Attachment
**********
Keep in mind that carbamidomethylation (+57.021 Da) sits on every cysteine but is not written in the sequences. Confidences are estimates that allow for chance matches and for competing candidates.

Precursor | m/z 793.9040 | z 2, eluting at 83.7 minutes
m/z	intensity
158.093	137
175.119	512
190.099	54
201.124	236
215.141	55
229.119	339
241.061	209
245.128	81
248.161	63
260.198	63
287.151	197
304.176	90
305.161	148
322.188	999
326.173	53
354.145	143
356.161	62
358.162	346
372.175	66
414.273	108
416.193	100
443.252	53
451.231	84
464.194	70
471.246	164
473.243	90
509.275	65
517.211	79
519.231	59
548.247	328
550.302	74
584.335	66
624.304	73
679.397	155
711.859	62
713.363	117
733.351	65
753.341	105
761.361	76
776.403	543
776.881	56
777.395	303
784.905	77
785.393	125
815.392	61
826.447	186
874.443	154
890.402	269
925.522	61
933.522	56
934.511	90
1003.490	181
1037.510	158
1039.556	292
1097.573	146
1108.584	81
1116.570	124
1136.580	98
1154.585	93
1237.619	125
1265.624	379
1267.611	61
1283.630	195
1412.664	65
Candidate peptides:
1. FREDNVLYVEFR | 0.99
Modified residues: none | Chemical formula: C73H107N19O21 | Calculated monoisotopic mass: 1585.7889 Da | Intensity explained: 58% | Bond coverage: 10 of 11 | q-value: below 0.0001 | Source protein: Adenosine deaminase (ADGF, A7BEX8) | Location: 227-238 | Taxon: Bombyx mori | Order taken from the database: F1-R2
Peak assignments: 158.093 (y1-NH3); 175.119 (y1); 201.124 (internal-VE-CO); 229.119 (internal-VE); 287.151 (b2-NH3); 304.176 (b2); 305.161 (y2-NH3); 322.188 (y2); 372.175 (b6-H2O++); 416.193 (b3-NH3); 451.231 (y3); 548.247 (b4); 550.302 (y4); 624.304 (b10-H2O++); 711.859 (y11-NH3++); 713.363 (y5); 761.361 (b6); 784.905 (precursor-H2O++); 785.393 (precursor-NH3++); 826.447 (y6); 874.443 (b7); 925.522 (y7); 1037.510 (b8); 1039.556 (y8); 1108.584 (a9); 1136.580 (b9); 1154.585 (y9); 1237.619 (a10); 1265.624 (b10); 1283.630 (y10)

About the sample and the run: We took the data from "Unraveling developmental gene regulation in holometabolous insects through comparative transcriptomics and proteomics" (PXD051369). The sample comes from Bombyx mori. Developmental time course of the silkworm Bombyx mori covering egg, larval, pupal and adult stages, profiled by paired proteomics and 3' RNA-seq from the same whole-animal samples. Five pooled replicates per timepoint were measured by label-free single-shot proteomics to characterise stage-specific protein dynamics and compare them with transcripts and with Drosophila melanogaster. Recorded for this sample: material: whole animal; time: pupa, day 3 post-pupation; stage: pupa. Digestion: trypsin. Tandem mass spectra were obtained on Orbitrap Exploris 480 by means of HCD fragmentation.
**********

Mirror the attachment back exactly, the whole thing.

Keep in mind that carbamidomethylation (+57.021 Da) sits on every cysteine but is not written in the sequences. Confidences are estimates that allow for chance matches and for competing candidates.

Precursor | m/z 793.9040 | z 2, eluting at 83.7 minutes
m/z	intensity
158.093	137
175.119	512
190.099	54
201.124	236
215.141	55
229.119	339
241.061	209
245.128	81
248.161	63
260.198	63
287.151	197
304.176	90
305.161	148
322.188	999
326.173	53
354.145	143
356.161	62
358.162	346
372.175	66
414.273	108
416.193	100
443.252	53
451.231	84
464.194	70
471.246	164
473.243	90
509.275	65
517.211	79
519.231	59
548.247	328
550.302	74
584.335	66
624.304	73
679.397	155
711.859	62
713.363	117
733.351	65
753.341	105
761.361	76
776.403	543
776.881	56
777.395	303
784.905	77
785.393	125
815.392	61
826.447	186
874.443	154
890.402	269
925.522	61
933.522	56
934.511	90
1003.490	181
1037.510	158
1039.556	292
1097.573	146
1108.584	81
1116.570	124
1136.580	98
1154.585	93
1237.619	125
1265.624	379
1267.611	61
1283.630	195
1412.664	65
Candidate peptides:
1. FREDNVLYVEFR | 0.99
Modified residues: none | Chemical formula: C73H107N19O21 | Calculated monoisotopic mass: 1585.7889 Da | Intensity explained: 58% | Bond coverage: 10 of 11 | q-value: below 0.0001 | Source protein: Adenosine deaminase (ADGF, A7BEX8) | Location: 227-238 | Taxon: Bombyx mori | Order taken from the database: F1-R2
Peak assignments: 158.093 (y1-NH3); 175.119 (y1); 201.124 (internal-VE-CO); 229.119 (internal-VE); 287.151 (b2-NH3); 304.176 (b2); 305.161 (y2-NH3); 322.188 (y2); 372.175 (b6-H2O++); 416.193 (b3-NH3); 451.231 (y3); 548.247 (b4); 550.302 (y4); 624.304 (b10-H2O++); 711.859 (y11-NH3++); 713.363 (y5); 761.361 (b6); 784.905 (precursor-H2O++); 785.393 (precursor-NH3++); 826.447 (y6); 874.443 (b7); 925.522 (y7); 1037.510 (b8); 1039.556 (y8); 1108.584 (a9); 1136.580 (b9); 1154.585 (y9); 1237.619 (a10); 1265.624 (b10); 1283.630 (y10)

About the sample and the run: We took the data from "Unraveling developmental gene regulation in holometabolous insects through comparative transcriptomics and proteomics" (PXD051369). The sample comes from Bombyx mori. Developmental time course of the silkworm Bombyx mori covering egg, larval, pupal and adult stages, profiled by paired proteomics and 3' RNA-seq from the same whole-animal samples. Five pooled replicates per timepoint were measured by label-free single-shot proteomics to characterise stage-specific protein dynamics and compare them with transcripts and with Drosophila melanogaster. Recorded for this sample: material: whole animal; time: pupa, day 3 post-pupation; stage: pupa. Digestion: trypsin. Tandem mass spectra were obtained on Orbitrap Exploris 480 by means of HCD fragmentation.